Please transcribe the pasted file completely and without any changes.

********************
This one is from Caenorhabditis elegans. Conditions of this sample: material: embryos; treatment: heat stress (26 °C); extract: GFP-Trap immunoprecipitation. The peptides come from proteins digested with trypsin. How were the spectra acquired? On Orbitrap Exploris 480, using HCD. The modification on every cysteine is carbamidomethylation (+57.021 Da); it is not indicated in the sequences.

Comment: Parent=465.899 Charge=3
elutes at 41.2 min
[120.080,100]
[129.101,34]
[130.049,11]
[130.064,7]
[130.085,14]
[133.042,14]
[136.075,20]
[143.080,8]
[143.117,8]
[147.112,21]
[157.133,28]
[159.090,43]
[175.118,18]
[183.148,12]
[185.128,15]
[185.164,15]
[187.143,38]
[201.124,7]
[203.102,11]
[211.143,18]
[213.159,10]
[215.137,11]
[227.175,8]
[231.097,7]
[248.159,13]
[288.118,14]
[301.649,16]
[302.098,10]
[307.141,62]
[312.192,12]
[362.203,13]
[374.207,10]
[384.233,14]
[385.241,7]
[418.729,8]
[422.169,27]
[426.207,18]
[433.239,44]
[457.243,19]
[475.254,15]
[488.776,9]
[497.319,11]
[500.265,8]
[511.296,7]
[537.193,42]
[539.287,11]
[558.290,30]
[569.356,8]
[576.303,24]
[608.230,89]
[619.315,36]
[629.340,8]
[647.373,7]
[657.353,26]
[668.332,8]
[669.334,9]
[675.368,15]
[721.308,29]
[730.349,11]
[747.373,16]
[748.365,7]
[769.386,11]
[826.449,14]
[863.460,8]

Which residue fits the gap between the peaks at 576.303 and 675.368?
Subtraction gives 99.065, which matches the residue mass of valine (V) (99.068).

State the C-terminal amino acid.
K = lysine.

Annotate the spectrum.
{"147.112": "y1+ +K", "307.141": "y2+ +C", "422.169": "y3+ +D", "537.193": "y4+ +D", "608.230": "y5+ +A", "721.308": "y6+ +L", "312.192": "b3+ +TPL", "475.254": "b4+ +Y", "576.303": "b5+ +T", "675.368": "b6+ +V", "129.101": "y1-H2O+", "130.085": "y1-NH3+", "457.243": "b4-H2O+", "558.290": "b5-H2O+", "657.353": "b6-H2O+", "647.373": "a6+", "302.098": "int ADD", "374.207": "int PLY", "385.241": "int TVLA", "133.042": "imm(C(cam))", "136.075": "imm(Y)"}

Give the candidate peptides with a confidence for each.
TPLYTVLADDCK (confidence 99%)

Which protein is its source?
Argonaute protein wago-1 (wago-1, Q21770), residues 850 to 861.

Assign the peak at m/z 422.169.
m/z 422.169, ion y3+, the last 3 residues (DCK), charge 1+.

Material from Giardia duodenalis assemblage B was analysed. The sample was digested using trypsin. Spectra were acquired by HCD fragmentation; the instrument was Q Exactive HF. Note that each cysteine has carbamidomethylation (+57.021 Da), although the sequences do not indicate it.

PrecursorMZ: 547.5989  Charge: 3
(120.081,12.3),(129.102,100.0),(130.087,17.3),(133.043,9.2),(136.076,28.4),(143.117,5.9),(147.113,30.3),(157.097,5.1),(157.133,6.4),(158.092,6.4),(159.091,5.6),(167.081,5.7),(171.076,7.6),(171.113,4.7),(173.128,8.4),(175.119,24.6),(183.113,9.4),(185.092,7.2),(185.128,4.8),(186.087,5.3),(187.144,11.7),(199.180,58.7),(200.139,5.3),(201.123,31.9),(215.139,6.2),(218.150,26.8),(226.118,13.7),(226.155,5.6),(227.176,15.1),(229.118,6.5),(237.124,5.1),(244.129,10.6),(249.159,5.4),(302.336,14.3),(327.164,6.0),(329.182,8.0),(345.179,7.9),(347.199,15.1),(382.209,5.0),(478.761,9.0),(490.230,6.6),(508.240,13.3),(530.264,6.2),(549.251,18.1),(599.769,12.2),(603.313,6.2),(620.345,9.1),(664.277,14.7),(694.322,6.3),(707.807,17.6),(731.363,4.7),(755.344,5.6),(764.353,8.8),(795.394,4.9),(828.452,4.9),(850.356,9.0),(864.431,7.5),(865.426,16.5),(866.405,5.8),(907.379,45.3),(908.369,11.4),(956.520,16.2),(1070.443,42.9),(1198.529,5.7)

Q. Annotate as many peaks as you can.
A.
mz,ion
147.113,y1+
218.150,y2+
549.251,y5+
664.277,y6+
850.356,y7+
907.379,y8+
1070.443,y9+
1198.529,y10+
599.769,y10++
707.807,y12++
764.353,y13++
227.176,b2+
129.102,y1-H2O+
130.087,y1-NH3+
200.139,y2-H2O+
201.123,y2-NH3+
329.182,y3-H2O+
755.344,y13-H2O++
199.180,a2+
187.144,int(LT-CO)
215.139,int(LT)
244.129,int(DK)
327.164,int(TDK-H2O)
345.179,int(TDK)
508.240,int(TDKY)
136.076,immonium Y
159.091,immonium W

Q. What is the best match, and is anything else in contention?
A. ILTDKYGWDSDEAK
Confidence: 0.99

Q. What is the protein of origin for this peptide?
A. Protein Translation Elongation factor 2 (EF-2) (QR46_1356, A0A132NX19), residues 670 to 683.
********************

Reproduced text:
This one is from Caenorhabditis elegans. Conditions of this sample: material: embryos; treatment: heat stress (26 °C); extract: GFP-Trap immunoprecipitation. The peptides come from proteins digested with trypsin. How were the spectra acquired? On Orbitrap Exploris 480, using HCD. The modification on every cysteine is carbamidomethylation (+57.021 Da); it is not indicated in the sequences.

Comment: Parent=465.899 Charge=3
elutes at 41.2 min
[120.080,100]
[129.101,34]
[130.049,11]
[130.064,7]
[130.085,14]
[133.042,14]
[136.075,20]
[143.080,8]
[143.117,8]
[147.112,21]
[157.133,28]
[159.090,43]
[175.118,18]
[183.148,12]
[185.128,15]
[185.164,15]
[187.143,38]
[201.124,7]
[203.102,11]
[211.143,18]
[213.159,10]
[215.137,11]
[227.175,8]
[231.097,7]
[248.159,13]
[288.118,14]
[301.649,16]
[302.098,10]
[307.141,62]
[312.192,12]
[362.203,13]
[374.207,10]
[384.233,14]
[385.241,7]
[418.729,8]
[422.169,27]
[426.207,18]
[433.239,44]
[457.243,19]
[475.254,15]
[488.776,9]
[497.319,11]
[500.265,8]
[511.296,7]
[537.193,42]
[539.287,11]
[558.290,30]
[569.356,8]
[576.303,24]
[608.230,89]
[619.315,36]
[629.340,8]
[647.373,7]
[657.353,26]
[668.332,8]
[669.334,9]
[675.368,15]
[721.308,29]
[730.349,11]
[747.373,16]
[748.365,7]
[769.386,11]
[826.449,14]
[863.460,8]

Which residue fits the gap between the peaks at 576.303 and 675.368?
Subtraction gives 99.065, which matches the residue mass of valine (V) (99.068).

State the C-terminal amino acid.
K = lysine.

Annotate the spectrum.
{"147.112": "y1+ +K", "307.141": "y2+ +C", "422.169": "y3+ +D", "537.193": "y4+ +D", "608.230": "y5+ +A", "721.308": "y6+ +L", "312.192": "b3+ +TPL", "475.254": "b4+ +Y", "576.303": "b5+ +T", "675.368": "b6+ +V", "129.101": "y1-H2O+", "130.085": "y1-NH3+", "457.243": "b4-H2O+", "558.290": "b5-H2O+", "657.353": "b6-H2O+", "647.373": "a6+", "302.098": "int ADD", "374.207": "int PLY", "385.241": "int TVLA", "133.042": "imm(C(cam))", "136.075": "imm(Y)"}

Give the candidate peptides with a confidence for each.
TPLYTVLADDCK (confidence 99%)

Which protein is its source?
Argonaute protein wago-1 (wago-1, Q21770), residues 850 to 861.

Assign the peak at m/z 422.169.
m/z 422.169, ion y3+, the last 3 residues (DCK), charge 1+.

Material from Giardia duodenalis assemblage B was analysed. The sample was digested using trypsin. Spectra were acquired by HCD fragmentation; the instrument was Q Exactive HF. Note that each cysteine has carbamidomethylation (+57.021 Da), although the sequences do not indicate it.

PrecursorMZ: 547.5989  Charge: 3
(120.081,12.3),(129.102,100.0),(130.087,17.3),(133.043,9.2),(136.076,28.4),(143.117,5.9),(147.113,30.3),(157.097,5.1),(157.133,6.4),(158.092,6.4),(159.091,5.6),(167.081,5.7),(171.076,7.6),(171.113,4.7),(173.128,8.4),(175.119,24.6),(183.113,9.4),(185.092,7.2),(185.128,4.8),(186.087,5.3),(187.144,11.7),(199.180,58.7),(200.139,5.3),(201.123,31.9),(215.139,6.2),(218.150,26.8),(226.118,13.7),(226.155,5.6),(227.176,15.1),(229.118,6.5),(237.124,5.1),(244.129,10.6),(249.159,5.4),(302.336,14.3),(327.164,6.0),(329.182,8.0),(345.179,7.9),(347.199,15.1),(382.209,5.0),(478.761,9.0),(490.230,6.6),(508.240,13.3),(530.264,6.2),(549.251,18.1),(599.769,12.2),(603.313,6.2),(620.345,9.1),(664.277,14.7),(694.322,6.3),(707.807,17.6),(731.363,4.7),(755.344,5.6),(764.353,8.8),(795.394,4.9),(828.452,4.9),(850.356,9.0),(864.431,7.5),(865.426,16.5),(866.405,5.8),(907.379,45.3),(908.369,11.4),(956.520,16.2),(1070.443,42.9),(1198.529,5.7)

Q. Annotate as many peaks as you can.
A.
mz,ion
147.113,y1+
218.150,y2+
549.251,y5+
664.277,y6+
850.356,y7+
907.379,y8+
1070.443,y9+
1198.529,y10+
599.769,y10++
707.807,y12++
764.353,y13++
227.176,b2+
129.102,y1-H2O+
130.087,y1-NH3+
200.139,y2-H2O+
201.123,y2-NH3+
329.182,y3-H2O+
755.344,y13-H2O++
199.180,a2+
187.144,int(LT-CO)
215.139,int(LT)
244.129,int(DK)
327.164,int(TDK-H2O)
345.179,int(TDK)
508.240,int(TDKY)
136.076,immonium Y
159.091,immonium W

Q. What is the best match, and is anything else in contention?
A. ILTDKYGWDSDEAK
Confidence: 0.99

Q. What is the protein of origin for this peptide?
A. Protein Translation Elongation factor 2 (EF-2) (QR46_1356, A0A132NX19), residues 670 to 683.